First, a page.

10 Surprising Things That Hurt Your Credit Score

1. Getting a new cell phone contract


Getting a new cell phone can initiate a hard credit inquiry when you open a new mobile account. Typically this inquiry doesn't lower your score significantly, but if you have several hard credit inquiries placed at one time, the damage can pile up.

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2. Requesting a credit limit increase

Graph With Stacks Of Coins

This is another activity that can trigger a credit inquiry. To avoid short-term damage, when calling to request the increase, ask your institution if their protocol is to initiate a hard inquiry on your credit report.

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3. Disputing a credit card bill or account


Though disputing errors on your credit report (such as an erroneous late payment, or having wrong accounts materialize) is encouraged, if a credit check is done during that time, many credit-scoring companies do not include the disputed credit line when calculating your score, meaning it could worsen your credit utilization rate.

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4. Having outstanding library fines


Cities and municipalities need their money back, and what better way to make that point stick than sending minor infractions and outstanding fines to a collection agency?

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5. Having unpaid parking tickets


Parking tickets are just another category of fines increasingly being sent to collection agencies. New York City, which had close to $700 million in overdue parking fines in 2011, is one city that sending fines in pursuit of closing budget gaps.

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6. Closing an old credit card account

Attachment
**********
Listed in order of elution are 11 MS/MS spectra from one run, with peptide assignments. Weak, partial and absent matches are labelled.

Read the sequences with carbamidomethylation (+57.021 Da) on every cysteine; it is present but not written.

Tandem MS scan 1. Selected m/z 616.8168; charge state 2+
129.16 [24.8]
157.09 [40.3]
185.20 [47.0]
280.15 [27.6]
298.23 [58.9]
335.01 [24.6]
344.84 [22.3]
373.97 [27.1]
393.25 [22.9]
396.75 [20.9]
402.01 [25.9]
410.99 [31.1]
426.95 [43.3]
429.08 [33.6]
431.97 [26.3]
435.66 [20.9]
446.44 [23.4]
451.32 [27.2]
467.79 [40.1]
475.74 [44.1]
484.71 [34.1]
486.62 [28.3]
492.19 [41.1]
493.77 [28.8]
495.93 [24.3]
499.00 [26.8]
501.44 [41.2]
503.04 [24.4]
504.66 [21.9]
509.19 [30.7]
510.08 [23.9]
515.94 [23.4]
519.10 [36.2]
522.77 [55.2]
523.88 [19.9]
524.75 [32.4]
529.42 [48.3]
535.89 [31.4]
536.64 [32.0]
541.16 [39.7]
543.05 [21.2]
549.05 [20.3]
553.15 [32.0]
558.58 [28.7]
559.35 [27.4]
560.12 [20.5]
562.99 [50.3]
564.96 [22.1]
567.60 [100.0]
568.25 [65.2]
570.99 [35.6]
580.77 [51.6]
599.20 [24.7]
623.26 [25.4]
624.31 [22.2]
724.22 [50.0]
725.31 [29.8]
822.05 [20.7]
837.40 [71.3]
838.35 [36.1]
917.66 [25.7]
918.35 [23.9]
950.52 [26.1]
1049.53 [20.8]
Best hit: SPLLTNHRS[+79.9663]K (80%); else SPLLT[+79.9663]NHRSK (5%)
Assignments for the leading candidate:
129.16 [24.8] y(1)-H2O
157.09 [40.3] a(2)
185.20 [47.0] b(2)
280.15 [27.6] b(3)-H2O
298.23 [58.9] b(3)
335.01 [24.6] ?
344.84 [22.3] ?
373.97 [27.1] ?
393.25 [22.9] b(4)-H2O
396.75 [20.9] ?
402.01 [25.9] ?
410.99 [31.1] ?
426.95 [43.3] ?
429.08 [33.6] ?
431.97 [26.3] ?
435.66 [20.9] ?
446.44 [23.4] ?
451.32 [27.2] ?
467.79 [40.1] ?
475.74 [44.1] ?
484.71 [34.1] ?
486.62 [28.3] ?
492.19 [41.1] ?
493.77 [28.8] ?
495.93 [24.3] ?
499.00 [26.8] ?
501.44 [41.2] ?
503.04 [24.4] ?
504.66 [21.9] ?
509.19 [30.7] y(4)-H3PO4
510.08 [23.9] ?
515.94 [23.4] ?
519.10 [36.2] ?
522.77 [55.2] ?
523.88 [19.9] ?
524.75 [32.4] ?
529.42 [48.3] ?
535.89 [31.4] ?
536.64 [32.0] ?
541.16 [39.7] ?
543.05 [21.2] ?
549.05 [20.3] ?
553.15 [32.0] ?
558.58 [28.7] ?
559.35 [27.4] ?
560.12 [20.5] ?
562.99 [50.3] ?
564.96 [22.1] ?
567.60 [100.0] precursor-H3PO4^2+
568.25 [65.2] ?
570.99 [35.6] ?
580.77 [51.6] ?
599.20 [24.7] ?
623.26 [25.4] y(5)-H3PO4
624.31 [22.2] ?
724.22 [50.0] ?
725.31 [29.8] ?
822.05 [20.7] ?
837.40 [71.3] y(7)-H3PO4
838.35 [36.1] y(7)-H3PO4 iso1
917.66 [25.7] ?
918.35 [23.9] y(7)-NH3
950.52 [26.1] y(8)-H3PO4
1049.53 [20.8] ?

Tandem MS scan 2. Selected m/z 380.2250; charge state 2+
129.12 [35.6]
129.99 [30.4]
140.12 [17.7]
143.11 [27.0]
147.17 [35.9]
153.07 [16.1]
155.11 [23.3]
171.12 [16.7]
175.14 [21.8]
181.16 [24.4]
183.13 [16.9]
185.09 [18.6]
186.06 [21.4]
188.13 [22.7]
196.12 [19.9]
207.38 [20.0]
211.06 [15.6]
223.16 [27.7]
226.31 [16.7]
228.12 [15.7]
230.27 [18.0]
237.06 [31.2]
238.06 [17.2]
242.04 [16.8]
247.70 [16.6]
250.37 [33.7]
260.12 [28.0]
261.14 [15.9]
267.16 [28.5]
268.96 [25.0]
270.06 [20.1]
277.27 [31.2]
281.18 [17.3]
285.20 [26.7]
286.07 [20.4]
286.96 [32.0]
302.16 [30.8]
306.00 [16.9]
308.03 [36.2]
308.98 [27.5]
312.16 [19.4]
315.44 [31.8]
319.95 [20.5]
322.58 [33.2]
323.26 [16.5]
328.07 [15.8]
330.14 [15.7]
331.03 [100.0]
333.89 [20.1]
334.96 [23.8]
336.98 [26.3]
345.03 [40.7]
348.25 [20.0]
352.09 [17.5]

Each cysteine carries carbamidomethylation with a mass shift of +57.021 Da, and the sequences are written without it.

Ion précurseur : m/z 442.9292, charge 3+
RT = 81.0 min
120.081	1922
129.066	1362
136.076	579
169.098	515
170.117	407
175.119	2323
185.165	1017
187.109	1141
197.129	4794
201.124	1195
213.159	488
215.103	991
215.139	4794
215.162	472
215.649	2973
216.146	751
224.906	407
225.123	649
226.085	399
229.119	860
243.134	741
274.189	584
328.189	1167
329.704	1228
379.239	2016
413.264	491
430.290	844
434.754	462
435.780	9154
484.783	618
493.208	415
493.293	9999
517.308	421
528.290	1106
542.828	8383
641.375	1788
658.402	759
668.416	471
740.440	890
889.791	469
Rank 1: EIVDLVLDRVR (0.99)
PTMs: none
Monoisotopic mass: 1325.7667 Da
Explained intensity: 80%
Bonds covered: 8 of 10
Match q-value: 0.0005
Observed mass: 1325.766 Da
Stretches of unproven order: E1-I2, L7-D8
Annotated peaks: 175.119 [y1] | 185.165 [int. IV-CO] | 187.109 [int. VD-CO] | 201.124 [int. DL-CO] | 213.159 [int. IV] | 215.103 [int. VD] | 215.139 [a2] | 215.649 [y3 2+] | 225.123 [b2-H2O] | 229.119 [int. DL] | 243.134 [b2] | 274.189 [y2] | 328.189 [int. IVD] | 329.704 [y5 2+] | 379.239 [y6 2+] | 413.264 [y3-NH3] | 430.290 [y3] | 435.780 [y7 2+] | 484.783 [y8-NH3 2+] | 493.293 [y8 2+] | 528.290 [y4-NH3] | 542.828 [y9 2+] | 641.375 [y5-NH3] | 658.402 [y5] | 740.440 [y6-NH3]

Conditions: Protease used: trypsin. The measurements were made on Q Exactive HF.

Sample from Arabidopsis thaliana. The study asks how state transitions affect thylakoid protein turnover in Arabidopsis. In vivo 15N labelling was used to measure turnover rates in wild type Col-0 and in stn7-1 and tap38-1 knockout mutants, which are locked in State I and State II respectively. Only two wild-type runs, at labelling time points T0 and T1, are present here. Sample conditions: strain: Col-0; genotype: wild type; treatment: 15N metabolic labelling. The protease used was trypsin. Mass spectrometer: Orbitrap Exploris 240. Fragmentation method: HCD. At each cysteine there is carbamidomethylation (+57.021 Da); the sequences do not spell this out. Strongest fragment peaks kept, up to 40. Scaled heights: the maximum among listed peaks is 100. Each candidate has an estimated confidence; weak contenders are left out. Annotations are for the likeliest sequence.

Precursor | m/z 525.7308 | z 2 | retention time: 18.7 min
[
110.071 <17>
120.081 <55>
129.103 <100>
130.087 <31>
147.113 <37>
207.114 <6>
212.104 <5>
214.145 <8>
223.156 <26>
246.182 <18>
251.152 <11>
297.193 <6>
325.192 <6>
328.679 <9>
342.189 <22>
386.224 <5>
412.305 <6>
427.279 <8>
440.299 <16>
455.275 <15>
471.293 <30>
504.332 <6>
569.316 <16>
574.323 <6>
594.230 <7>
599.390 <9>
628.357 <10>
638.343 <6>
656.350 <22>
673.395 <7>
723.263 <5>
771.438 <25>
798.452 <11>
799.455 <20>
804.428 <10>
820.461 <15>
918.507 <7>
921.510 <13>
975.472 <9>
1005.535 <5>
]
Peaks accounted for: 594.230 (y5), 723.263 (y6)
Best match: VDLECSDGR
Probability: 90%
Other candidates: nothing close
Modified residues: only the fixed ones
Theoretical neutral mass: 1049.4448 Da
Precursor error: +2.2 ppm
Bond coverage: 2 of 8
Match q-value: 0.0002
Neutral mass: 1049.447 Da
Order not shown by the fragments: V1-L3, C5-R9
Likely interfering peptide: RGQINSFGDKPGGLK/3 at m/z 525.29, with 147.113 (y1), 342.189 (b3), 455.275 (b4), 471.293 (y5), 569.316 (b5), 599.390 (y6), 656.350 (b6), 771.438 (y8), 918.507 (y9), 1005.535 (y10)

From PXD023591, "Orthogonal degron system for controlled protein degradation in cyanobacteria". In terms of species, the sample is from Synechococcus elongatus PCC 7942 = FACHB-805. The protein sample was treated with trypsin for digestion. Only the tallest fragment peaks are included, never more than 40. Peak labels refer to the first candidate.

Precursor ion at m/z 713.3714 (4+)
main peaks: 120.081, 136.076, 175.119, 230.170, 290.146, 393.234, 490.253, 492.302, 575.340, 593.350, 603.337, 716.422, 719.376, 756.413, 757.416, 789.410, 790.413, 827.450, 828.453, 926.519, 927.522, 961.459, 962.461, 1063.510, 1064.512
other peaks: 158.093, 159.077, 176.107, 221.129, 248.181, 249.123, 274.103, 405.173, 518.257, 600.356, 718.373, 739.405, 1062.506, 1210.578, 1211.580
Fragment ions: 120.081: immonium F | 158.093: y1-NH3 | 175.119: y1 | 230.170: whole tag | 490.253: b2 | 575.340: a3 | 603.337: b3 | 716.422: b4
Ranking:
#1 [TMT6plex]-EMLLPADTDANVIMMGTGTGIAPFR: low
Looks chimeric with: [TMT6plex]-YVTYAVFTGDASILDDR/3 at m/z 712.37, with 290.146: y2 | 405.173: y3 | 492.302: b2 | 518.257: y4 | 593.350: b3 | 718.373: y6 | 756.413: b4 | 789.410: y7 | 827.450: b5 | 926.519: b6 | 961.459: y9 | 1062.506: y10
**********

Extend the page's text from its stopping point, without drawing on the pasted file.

Closing an old account can injure your credit utilization percentage. When the card is closed, you lose the value of the unused credit limit on that card. If the debt you carry on your remaining cards is heavy, the impact will be more substantial, or if the line of credit was high. However, if the line of credit was low and your debt is low, you have nothing to worry about.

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7. Using a business credit card


Major credit card issuers require that business professionals co-sign with their company when they apply for business cards now. If the company defaults on payment, your credit will be hit. Additionally, if your business card appears on your credit report, large credit balances can lower your FICO scores.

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8. Not using your credit cards


Your inactive credit cards cost banks maintenance fees that aren't justified by your credit card use. Since you're not swiping those cards, the bank isn't making revenue through swipe fees when you shop. Eventually, the card issuer will close your inactive account, and the same thing that happens when you close your account is what will take place.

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9. Paying off old debts


When you pay off an old debt from the past, there is short-term damage to your credit report. The debt can reappear on your report; the payment status can be listed in a bad light, which could trigger a drop in your score. Payment on that debt may reactivate the legal statue of limitations on that obligation.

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10. Canceling your gym membership hastily


If you pay a monthly gym membership fee, you might pay using automatic withdrawal. However, if you fail to follow cancellation procedures including paperwork, and just have your bank stop allowing the payments, your gym can do a number of things, such as reporting your membership as non-payment to the credit bureaus and turning the account over to collection agencies.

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